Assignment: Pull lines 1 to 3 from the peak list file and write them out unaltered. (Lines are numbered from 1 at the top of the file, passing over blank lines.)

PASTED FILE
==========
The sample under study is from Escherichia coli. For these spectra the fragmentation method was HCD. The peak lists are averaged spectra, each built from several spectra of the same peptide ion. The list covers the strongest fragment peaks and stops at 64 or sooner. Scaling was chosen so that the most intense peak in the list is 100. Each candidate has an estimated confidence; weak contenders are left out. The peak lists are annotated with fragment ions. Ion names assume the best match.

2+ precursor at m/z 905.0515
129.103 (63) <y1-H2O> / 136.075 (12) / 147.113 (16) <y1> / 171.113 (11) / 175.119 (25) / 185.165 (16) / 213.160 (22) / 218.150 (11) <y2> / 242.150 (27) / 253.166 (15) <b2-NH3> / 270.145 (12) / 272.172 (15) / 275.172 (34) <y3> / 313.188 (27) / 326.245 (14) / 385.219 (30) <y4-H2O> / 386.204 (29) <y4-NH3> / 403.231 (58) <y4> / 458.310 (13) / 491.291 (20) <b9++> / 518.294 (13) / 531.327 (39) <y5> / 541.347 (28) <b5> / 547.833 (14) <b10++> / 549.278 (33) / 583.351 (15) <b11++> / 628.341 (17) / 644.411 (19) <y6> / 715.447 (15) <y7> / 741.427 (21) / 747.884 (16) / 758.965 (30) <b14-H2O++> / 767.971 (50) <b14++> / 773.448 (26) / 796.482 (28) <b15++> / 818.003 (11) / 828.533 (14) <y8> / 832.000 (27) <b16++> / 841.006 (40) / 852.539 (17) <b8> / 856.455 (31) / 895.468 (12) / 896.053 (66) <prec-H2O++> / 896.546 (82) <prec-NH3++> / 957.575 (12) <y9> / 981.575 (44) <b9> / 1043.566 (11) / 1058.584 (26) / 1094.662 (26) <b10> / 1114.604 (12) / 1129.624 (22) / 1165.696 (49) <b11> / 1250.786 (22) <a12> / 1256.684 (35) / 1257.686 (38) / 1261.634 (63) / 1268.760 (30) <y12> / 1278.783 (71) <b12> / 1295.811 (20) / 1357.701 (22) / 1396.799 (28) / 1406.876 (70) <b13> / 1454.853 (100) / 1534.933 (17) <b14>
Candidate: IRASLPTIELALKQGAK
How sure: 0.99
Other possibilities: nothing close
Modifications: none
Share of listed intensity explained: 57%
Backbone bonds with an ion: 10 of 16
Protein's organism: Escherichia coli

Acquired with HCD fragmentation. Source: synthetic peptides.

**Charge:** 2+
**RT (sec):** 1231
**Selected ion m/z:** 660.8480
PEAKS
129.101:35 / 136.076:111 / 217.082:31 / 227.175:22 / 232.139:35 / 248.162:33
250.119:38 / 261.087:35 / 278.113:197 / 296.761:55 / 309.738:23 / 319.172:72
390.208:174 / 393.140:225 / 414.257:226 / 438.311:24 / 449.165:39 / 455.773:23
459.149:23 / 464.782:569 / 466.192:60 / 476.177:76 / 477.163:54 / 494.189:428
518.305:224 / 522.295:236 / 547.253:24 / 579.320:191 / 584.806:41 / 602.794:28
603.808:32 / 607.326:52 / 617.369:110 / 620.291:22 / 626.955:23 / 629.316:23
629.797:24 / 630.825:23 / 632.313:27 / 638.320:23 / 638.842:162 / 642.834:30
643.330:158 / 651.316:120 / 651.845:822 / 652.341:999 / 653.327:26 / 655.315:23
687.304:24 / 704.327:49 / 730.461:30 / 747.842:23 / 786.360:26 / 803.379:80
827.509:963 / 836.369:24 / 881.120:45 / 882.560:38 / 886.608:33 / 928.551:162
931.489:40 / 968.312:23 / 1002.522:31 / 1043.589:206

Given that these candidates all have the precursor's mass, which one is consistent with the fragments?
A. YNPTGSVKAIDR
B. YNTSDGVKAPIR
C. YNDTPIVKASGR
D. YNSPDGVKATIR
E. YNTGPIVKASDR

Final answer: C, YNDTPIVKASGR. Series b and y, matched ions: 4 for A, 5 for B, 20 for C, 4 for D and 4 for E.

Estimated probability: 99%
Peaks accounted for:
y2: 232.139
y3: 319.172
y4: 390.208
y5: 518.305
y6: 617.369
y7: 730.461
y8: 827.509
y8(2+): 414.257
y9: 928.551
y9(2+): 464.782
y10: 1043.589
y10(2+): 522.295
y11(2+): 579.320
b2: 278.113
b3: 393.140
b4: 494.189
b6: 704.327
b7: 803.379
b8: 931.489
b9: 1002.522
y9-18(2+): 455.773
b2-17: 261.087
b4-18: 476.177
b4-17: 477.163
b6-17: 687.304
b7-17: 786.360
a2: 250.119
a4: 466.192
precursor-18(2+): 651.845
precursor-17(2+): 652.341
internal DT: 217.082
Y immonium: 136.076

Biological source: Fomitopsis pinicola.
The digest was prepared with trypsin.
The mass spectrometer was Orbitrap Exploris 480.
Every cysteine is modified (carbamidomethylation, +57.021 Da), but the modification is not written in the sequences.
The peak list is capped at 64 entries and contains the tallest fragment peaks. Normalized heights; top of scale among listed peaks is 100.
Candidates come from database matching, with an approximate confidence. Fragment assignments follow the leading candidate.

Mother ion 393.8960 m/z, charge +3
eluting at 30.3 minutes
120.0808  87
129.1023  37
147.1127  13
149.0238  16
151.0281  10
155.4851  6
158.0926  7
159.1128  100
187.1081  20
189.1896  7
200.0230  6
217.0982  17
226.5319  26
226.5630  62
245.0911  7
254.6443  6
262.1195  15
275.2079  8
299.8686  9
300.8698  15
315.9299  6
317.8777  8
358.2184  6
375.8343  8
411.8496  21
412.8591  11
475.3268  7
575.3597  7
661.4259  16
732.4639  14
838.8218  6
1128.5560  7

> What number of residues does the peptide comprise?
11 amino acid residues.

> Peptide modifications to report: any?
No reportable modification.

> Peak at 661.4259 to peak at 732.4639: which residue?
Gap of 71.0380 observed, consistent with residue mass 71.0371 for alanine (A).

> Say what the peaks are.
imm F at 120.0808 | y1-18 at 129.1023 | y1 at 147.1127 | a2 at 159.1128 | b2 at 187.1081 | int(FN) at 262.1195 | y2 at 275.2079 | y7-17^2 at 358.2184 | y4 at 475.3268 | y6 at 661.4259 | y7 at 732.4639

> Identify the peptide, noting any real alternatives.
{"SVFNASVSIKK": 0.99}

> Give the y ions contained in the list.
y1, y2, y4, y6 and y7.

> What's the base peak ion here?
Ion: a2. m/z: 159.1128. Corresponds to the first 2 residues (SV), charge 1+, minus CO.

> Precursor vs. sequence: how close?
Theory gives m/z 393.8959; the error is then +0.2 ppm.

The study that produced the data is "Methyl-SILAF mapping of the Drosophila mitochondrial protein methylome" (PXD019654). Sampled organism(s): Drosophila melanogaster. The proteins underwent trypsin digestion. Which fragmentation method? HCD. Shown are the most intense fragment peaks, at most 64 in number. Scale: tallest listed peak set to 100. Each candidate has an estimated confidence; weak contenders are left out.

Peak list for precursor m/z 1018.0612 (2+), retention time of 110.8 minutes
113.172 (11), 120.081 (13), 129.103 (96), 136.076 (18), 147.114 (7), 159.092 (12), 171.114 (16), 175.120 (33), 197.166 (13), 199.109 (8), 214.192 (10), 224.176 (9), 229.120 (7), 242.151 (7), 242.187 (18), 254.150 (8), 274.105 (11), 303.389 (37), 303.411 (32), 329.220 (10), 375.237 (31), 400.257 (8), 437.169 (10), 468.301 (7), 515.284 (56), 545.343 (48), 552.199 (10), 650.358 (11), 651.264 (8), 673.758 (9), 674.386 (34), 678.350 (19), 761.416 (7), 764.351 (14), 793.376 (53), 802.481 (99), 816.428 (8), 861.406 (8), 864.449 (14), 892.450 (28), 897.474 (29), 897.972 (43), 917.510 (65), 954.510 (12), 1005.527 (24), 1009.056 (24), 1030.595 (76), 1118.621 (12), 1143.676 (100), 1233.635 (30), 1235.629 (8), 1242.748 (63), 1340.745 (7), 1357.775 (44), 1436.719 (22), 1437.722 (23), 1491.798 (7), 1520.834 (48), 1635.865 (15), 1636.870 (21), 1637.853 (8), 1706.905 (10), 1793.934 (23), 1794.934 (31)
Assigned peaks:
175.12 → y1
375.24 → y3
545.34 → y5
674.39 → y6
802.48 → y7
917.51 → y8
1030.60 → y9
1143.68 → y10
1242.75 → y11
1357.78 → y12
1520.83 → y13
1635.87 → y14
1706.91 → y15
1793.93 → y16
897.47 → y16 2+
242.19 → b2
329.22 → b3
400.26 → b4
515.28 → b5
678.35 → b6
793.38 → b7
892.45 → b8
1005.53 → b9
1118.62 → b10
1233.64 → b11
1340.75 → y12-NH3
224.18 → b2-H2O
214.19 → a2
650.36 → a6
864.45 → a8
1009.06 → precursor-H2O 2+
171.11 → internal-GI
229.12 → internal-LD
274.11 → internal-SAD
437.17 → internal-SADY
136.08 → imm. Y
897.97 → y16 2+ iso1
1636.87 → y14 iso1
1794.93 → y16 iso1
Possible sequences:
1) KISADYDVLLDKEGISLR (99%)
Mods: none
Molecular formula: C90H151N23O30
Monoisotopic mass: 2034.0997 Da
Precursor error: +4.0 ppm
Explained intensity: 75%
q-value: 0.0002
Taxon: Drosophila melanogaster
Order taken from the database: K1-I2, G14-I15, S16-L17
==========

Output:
The sample under study is from Escherichia coli. For these spectra the fragmentation method was HCD. The peak lists are averaged spectra, each built from several spectra of the same peptide ion. The list covers the strongest fragment peaks and stops at 64 or sooner. Scaling was chosen so that the most intense peak in the list is 100. Each candidate has an estimated confidence; weak contenders are left out. The peak lists are annotated with fragment ions. Ion names assume the best match.

2+ precursor at m/z 905.0515
129.103 (63) <y1-H2O> / 136.075 (12) / 147.113 (16) <y1> / 171.113 (11) / 175.119 (25) / 185.165 (16) / 213.160 (22) / 218.150 (11) <y2> / 242.150 (27) / 253.166 (15) <b2-NH3> / 270.145 (12) / 272.172 (15) / 275.172 (34) <y3> / 313.188 (27) / 326.245 (14) / 385.219 (30) <y4-H2O> / 386.204 (29) <y4-NH3> / 403.231 (58) <y4> / 458.310 (13) / 491.291 (20) <b9++> / 518.294 (13) / 531.327 (39) <y5> / 541.347 (28) <b5> / 547.833 (14) <b10++> / 549.278 (33) / 583.351 (15) <b11++> / 628.341 (17) / 644.411 (19) <y6> / 715.447 (15) <y7> / 741.427 (21) / 747.884 (16) / 758.965 (30) <b14-H2O++> / 767.971 (50) <b14++> / 773.448 (26) / 796.482 (28) <b15++> / 818.003 (11) / 828.533 (14) <y8> / 832.000 (27) <b16++> / 841.006 (40) / 852.539 (17) <b8> / 856.455 (31) / 895.468 (12) / 896.053 (66) <prec-H2O++> / 896.546 (82) <prec-NH3++> / 957.575 (12) <y9> / 981.575 (44) <b9> / 1043.566 (11) / 1058.584 (26) / 1094.662 (26) <b10> / 1114.604 (12) / 1129.624 (22) / 1165.696 (49) <b11> / 1250.786 (22) <a12> / 1256.684 (35) / 1257.686 (38) / 1261.634 (63) / 1268.760 (30) <y12> / 1278.783 (71) <b12> / 1295.811 (20) / 1357.701 (22) / 1396.799 (28) / 1406.876 (70) <b13> / 1454.853 (100) / 1534.933 (17) <b14>